REVIEW: Murky morals in “Blackbird”


A young woman tracks down an older man, who fifteen years previously, took her into an anonymous coastal town to sleep with her. He was forty. She was twelve.

Right off the bat, we have all the words to use for this scenario: pedophilia, abuse, abduction, predator, prey—but David Harrower’s Blackbird isn’t so much about cut-and-dried definitions. In fact, his 90-minute one-act muddles morality so much, that he nearly renders it moot. What this story is, is a recollection.

Topper Fabregas directs Bart Guingona and Mikkie Bradshaw-Volante in this twisted reconnection of damaged souls.

Tension is palpable in the cluttered corporate break room after Ray (Guingona) and Una (Bradshaw-Volante) meet. Ray is tense and agitated, as though Una had no right to disrupt the new life he has successfully built for himself. Una is taunting, zeroing in on details she observes in order to mock him. Like a child. It’s almost a reversal of the predator and the prey—he’s small and cornered, she is brazen and threatening.

Photo by Jaypee Martistaza c/o The Necessary Theatre

Una’s presence renders Ray nearly inarticulate, and for good reason. “How many other twelve-year-olds have you had sex with?” Una bluntly, crudely asks. This reveal comes early, but the twists and turns don’t end there. Disturbingly enough, they get to know each other in this fresh confrontation of past trauma, and the more we learn about who they are now and what happened to them in the past, the more Harrower pulls the rug from under his audience.

Ray stumbles and skirts away from certain words and phrases as though uttering them aloud would be the nail on his coffin. He’s not what we think him so plainly to be, and this justification keeps him from being contrite. He’s not sorry—not about the abuse, at least. Because he didn’t see it as such and didn’t see himself in that way.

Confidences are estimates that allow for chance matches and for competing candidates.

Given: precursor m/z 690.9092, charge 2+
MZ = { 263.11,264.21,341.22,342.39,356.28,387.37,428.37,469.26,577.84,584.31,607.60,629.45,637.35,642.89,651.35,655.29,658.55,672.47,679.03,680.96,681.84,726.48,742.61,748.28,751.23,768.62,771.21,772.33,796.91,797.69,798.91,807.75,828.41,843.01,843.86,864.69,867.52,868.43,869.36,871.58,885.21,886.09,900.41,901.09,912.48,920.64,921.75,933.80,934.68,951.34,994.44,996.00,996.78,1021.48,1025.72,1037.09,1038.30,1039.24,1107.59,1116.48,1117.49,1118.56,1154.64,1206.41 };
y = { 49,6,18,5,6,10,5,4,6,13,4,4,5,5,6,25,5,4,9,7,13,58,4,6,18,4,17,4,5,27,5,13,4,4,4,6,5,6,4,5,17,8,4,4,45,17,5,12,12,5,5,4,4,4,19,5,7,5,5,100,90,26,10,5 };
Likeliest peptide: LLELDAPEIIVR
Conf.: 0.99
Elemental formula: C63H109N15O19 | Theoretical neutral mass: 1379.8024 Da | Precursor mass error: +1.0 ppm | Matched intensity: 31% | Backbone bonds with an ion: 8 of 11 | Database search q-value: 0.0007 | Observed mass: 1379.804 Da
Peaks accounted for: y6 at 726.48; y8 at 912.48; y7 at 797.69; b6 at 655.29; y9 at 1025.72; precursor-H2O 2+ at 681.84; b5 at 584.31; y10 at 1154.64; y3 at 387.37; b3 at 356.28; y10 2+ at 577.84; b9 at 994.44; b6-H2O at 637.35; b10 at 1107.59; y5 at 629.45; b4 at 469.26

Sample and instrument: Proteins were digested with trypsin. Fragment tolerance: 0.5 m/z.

Una is almost more traumatized by the aftermath of her abduction. She tells Ray her experience of the night a couple had found her and brought her home. She speaks of the event as though it had been the tragic end to her personal fairytale, instead of her saving. It’s a long monologue, where the set dims to darkness with a single spotlight pointing at Bradshaw-Volante. It’s as though she slips into an internal reverie instead of outwardly revealing what she’s longed to tell him. The staging was too isolating and stationary that not even Bradshaw-Volante’s visceral emotions nor the playwright’s clear word-picture were enough to sustain one’s full attention.

It’s an unpalatable affair that often asks audiences to suspend their morals just to see this conversation through. Harrower presents a loaded, layered “what if”; what if they’re just two broken souls with an irreparable, unforgivable connection?

There needed to be a depth to their mutual damage for audiences to buy into their twisted love story. The performances were more of a dramatic back-and-forth, and lacked the profound pain that ought to have been beneath the surface. The urgency and tension that made the play compelling was largely a credit to Harrower’s writing.

Joey Mendoza’s office break room set was appropriately grubby. It’s not sterile or glossy, but lived-in almost, complete with flickering lights (lighting designer John Batalla)—the sort of place you would find a man like Ray.

Photo by Jaypee Martistaza c/o The Necessary Theatre

Though Guingona effectively was made to look like a nondescript everyman, his Ray was nearly indistinguishable from his most recent turn as Ned in The Normal Heart. While the dialogue was written in chopped up fragments, his delivery is so labored that you wonder if tumbling all over sentences was indeed by design.

Not that Ray evokes or deserves sympathy, but he always tries to make sense of what he did, explaining that he was not driven by an ill impulse, but out of an unfortunately sincere feeling of romantic emotion. Believing Guingona’s performance was paramount to buying Ray’s justifications, but there was a disconnect there. His words felt like excuses that you don’t quite trust. This informs the show’s final 20 minutes; when it’s revealed that—spoiler alert—he’s the caretaker of another young girl, it ought to have posed more questions instead of giving an unequivocal confirmation: yes, Ray is a pedophile.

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